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Atheism – Objections to Evidentialism

13 Feb
from Google Images

from Google Images

Regrettably, this next video (HERE) turned out to be Chris’ final video in this series. According to his blog (HERE), financial restraints have kept him from going on in his testimonial journey from his Christian worldview to his present atheistic/agnostic worldview. I think I was able to follow Chris’ arguments in this last video of his series. Admittedly, I am not the brightest spoon in the drawer, but with a little effort I think I am able to both see Chris’ point and agree that evidentualism is a very good method for recognizing physical truth, and (from my point of view) once recognized can be used to imply spiritual truth as the best answer to questions arising from knowing the physical truth.

In this video, Chris sought to shore up his argument by answering objections to his previous video, which were put forth presumably by rationalists and atheists and perhaps a few others I was not able to discern. He reminds us that he has made very few philosophical assumptions, namely, (1) I exist and (2) my senses are sometimes accurate. If we don’t assume these two basic matters, Chris rightly concludes there is nothing that can be known about anything. Moreover, Chris has added to these two basic assumptions yet a third: (3) physical evidence is a valid way of justifying beliefs, which he has upgraded to an “evidence based argument”, saying “ALL justified beliefs are justified by physical evidence.” Unless I missed something, I believe I can agree with Chris’ premise up to this point.

One of the most intriguing arguments, from the perspective of my Christian worldview, was what Chris claimed as part of his three part evidential argument:

  1. 2+3=5 – a colossal amount of evidence found to support this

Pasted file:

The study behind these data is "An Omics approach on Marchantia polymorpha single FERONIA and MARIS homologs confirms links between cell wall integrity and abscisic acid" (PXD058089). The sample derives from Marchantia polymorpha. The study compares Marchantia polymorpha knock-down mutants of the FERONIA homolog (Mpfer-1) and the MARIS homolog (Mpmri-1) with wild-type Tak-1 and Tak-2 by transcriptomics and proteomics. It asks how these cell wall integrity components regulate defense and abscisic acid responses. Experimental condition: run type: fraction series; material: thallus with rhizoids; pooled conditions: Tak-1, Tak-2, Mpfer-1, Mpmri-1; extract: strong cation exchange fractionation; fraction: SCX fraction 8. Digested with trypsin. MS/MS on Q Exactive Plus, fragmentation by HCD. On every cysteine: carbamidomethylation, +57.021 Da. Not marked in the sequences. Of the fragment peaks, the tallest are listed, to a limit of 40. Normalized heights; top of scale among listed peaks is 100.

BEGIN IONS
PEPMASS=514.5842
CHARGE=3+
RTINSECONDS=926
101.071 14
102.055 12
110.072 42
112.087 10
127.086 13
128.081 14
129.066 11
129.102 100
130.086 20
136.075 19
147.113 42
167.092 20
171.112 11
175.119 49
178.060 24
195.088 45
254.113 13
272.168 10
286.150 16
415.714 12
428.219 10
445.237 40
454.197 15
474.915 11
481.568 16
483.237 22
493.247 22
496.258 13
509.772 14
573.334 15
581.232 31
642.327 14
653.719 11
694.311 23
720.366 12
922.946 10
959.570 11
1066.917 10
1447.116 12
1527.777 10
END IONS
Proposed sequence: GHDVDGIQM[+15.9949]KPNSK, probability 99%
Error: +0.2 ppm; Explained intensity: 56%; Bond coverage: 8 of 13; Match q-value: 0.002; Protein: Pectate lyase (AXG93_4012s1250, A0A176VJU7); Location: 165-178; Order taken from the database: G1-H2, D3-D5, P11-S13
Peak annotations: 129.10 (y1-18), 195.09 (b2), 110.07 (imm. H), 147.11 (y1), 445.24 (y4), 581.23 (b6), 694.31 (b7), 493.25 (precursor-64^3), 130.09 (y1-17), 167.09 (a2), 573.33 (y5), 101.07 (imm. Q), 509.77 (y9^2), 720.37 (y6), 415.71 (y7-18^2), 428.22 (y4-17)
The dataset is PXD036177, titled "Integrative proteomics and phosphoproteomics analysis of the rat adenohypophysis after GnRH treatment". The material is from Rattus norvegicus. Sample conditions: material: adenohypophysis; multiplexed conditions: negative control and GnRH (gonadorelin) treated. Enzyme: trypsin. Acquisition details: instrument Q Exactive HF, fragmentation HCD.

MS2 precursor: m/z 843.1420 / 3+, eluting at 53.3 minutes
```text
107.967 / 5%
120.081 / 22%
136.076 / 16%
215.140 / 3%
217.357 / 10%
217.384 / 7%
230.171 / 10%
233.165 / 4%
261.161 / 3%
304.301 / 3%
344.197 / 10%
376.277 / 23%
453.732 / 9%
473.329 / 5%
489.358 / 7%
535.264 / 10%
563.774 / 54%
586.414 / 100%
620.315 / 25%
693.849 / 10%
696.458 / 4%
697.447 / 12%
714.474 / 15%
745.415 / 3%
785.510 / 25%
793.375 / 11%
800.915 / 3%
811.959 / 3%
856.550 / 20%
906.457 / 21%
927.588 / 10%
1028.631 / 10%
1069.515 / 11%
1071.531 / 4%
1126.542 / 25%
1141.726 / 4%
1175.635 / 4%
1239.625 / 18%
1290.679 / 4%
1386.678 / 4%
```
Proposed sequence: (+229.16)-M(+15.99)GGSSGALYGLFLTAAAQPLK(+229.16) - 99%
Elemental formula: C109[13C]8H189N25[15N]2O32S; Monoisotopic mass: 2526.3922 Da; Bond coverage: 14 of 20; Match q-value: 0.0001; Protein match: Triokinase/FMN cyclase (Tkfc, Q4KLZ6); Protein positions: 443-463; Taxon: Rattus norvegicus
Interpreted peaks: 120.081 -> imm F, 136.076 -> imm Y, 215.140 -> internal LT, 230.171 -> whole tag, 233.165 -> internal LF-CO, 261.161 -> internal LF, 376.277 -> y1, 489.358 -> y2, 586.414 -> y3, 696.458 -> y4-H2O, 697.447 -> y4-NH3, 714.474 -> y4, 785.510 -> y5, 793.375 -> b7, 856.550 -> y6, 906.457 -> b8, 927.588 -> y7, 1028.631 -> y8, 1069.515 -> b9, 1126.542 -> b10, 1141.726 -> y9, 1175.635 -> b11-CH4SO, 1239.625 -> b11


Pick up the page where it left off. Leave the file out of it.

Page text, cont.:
2. Objective morality exists – small amount of evidence found to support this
  3. Ideas about perfect beings are caused by perfect beings – no evidence yet found

I am able to agree with point #1, but not with the other two. Taking them in order, what evidence do we have that objective morality exists? I presume Chris means objective morality exists independently of one’s perception or what we are able to conceive. From the vantage point of my worldview this argument is as old as Eden and the tree of knowledge of good and evil. Morality, from my perspective, which I also think is the Biblical perspective, is whatever God says it is. In other words, our right behavior must come from what God says, and from a New Testament point of view, that comes from the guidance of the Holy Spirit within us—a WWJD perspective.

My question, then, is what evidence exists for an objective or the independent existence of morality. From what I am able to see concerning this world’s worldview is that morality is whatever the authorities say it is. Morality in India, for example, is much different from what might be found in Iran or China, and morality in those two countries would be quite different from what could be seen in the United States and the western world. Yet, even in the western world we wouldn’t find total agreement upon what one recognizes as moral or immoral. Moreover, our ideas about morality have changed back and forth throughout history. So, where is this evidence for the independent existence of morality?

Secondly, from where would we get the idea of God, and even if it can be shown that God is a human concept to explain the evidence for something or someone unknown, where would we get the idea that this something or someone is perfect? No matter where we go in the religious communities of this world, unless we are speaking of the Judeo-Christian God (and perhaps we can include Islam here as well), the gods look and act a lot like humans—imperfectly, and they can be harmed, and even killed; they can also be tricked and defeated, and the list of similarities to humanity goes on. Where would we get the idea that this mysterious and unknown entity is perfect and what would being perfect look like in a world where only imperfection exists? If imperfection and struggle is all one knows, what could cause the epiphany or realization that perfection actually exists? Where is the evidence upon which we could build such an idea? If there is none, and yet we are able to conceive such a thing, don’t we need to consider the possibility of revelation from a perfect Being?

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Posted by on February 13, 2015 in atheism, naturalism

 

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